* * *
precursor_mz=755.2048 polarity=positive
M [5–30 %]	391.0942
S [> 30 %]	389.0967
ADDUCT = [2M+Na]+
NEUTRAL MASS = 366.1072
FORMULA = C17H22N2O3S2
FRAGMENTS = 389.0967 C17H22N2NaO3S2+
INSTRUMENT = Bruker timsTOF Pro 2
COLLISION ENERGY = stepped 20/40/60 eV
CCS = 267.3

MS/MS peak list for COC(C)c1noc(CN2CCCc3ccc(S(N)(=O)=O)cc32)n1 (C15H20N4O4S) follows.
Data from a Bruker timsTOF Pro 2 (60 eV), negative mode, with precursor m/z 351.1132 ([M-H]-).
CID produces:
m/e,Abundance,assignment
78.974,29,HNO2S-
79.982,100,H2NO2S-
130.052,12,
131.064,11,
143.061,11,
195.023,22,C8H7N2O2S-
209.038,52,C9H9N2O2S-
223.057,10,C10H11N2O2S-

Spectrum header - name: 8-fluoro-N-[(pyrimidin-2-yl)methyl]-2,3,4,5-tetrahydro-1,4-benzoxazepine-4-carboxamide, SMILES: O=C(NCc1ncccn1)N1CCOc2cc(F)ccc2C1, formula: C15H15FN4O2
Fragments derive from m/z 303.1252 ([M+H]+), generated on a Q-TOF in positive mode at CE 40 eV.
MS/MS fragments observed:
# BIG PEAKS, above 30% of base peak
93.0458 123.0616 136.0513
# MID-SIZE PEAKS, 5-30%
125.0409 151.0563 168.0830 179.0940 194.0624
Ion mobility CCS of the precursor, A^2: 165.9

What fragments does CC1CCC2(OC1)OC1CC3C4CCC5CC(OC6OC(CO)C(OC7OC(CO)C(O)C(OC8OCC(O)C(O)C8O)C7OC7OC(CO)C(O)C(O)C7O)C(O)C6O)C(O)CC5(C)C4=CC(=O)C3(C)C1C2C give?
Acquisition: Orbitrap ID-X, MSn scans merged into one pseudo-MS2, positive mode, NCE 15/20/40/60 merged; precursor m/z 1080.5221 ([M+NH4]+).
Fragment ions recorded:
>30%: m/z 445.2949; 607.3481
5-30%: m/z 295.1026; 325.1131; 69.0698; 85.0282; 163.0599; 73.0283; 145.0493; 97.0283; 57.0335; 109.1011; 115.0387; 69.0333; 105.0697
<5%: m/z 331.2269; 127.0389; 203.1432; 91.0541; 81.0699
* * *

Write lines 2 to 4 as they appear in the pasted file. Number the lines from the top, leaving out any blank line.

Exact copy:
M [5–30 %]	391.0942
S [> 30 %]	389.0967
ADDUCT = [2M+Na]+